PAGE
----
Saturday, February 4, 2023

What is the Meaning of Legacy?

Some of you may have traced your family lineage or have had it done for you. Many would appear to consider this frivolous and yet others become oddly obsessed with the project. If you know a person in your circle who has an interesting ancestor or relative, you've probably felt as though been told too many stories about them at some point. I've often been guilty of too many retellings, but I hope you'll stick with me because I have a few thoughts this all leads to at the end.

George Washington and Christopher Gist crossing the Allegheny River (Museum exhibit, Mount Vernon)

In my family, many of us share the 'Gist' surname as a middle name. My grandmother, aunt, cousins, myself, even my son all have this same middle name. The big reason for this, is our family hero, Christopher Gist. Christopher Gist became friends with George Washington and may have saved his life when Washington was sent to demand the French leave Ohio by Governor Dinwiddie of Virginia. This friendship persisted until Gist's death. 

Author with portrait of Brigadier General Mordecai Gist
Office of Maryland Governor Martin O'Malley, 2010

What isn't always as well known within the family, is the Gists were involved in plenty of other interesting activities. Whether it was commanding some impressive units in the revolution (Brigadier General Mordecai Gist), starting the civil war (Governor William Henry Gist, South Carolina) or keeping West Virginia in the Union (Joseph Christopher Gist, W.Va. State Senator 1861). There's even the idea that Sequoyah, the man who invented the Cherokee alphabet was also known as George Gist and may be a cousin. Invariably, there are plenty more people who have done interesting things, and a special mention is worth for our cousins the Blairs and the Lees. (Notably, Montgomery Blair was Lincoln's Postmaster General and Blair Lee III was both Lieutenant Governor and Acting Governor of Maryland as well as having served in other offices.)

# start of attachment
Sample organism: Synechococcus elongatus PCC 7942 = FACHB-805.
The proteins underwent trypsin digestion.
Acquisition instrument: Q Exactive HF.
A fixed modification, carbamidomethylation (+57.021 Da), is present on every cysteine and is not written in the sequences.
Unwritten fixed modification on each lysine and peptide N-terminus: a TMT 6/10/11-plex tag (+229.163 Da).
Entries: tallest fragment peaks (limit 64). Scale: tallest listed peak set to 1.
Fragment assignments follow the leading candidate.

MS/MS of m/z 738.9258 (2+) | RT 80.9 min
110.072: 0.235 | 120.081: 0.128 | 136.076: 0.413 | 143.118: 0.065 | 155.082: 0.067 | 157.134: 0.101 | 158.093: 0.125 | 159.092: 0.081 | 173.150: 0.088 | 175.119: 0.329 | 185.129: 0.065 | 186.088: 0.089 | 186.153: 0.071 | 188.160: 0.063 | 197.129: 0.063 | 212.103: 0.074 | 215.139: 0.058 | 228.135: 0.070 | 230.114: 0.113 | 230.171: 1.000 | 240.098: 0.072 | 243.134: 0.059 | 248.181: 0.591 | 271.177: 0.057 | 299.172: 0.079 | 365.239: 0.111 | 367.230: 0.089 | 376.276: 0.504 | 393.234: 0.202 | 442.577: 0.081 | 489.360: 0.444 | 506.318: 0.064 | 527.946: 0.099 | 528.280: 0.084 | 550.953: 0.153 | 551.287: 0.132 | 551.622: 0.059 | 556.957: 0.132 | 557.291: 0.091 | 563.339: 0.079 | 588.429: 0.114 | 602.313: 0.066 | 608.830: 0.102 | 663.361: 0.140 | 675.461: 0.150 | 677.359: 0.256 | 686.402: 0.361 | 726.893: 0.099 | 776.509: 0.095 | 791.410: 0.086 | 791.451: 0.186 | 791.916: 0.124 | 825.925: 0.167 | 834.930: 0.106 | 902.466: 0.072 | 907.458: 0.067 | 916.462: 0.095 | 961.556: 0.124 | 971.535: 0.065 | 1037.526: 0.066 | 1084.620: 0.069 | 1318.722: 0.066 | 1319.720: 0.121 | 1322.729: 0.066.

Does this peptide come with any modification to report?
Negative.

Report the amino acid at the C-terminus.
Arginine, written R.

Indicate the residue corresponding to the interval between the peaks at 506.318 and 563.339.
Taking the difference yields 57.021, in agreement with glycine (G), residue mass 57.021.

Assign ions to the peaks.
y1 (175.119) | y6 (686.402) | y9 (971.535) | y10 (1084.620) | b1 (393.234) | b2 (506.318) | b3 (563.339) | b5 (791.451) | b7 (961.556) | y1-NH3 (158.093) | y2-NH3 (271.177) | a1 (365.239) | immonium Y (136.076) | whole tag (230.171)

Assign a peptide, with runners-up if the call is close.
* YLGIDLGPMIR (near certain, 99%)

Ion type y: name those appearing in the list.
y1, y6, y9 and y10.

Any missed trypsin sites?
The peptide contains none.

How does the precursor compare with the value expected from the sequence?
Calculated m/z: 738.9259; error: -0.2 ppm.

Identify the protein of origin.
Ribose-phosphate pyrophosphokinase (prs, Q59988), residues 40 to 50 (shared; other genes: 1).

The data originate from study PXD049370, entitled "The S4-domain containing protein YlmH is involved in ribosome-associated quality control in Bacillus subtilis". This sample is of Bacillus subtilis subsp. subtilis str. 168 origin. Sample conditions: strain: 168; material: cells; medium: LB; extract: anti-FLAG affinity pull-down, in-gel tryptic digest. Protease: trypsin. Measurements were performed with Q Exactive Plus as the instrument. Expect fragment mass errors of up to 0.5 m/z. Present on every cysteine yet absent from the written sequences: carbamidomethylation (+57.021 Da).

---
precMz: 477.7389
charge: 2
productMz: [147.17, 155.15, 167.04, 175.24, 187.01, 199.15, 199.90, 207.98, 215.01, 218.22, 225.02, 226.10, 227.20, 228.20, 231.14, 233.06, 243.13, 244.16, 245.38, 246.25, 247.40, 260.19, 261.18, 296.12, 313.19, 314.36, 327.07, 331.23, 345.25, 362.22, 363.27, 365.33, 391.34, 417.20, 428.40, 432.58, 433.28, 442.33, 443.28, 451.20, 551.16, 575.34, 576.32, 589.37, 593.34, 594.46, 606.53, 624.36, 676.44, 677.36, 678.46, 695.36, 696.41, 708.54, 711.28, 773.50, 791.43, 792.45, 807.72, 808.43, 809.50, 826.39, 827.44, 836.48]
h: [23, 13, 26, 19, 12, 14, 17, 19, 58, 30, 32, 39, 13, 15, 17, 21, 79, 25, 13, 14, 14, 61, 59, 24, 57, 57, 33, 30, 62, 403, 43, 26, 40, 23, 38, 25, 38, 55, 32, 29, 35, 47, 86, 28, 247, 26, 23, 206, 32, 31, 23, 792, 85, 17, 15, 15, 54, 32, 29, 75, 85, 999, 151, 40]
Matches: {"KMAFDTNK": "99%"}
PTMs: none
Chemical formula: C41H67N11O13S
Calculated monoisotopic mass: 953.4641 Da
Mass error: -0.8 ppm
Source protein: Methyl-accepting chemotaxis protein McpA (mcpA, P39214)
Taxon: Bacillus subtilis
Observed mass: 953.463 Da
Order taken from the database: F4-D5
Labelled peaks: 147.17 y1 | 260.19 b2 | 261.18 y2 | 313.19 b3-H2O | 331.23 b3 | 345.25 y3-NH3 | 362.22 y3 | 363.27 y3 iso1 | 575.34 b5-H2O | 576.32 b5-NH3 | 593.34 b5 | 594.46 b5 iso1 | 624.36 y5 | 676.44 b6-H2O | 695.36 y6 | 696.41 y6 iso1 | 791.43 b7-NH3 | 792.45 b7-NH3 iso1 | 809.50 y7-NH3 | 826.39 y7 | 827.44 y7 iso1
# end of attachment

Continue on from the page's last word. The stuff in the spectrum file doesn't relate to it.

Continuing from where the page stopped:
Bruce Lee, Justin Gist Preuninger, Robert Lee

I had the privilege of meeting some of the descendants of the Blair/Lee cousins, because when I was working in Silver Spring, it transpired they owned the building I worked in. I like to say the story is that I noticed the street names in the area matched my genealogy and I approached their receptionist to ask about it and instead of rejecting this sort of odd question, she introduced me to Blair Lee IV. 

My grandmother, aunt, and uncle returned to America after World War II on this ship.

All of this is a short history of some of the highlights, but frankly the stories go on and on. As I explore the journey that my ancestors and our relatives took, we've been on both sides of many great conflicts. There have been many thinkers and intellectuals such as my grandfather who had a doctorate in German language; even my father did his masters in German language, but ended up working in the aviation industry instead of academia, which actually was incredibly educational to my upbringing because I was able to travel internationally nearly every year growing up.

Champollion 200 Year Anniversary Exhibit
Louvre, Lens (France) 2022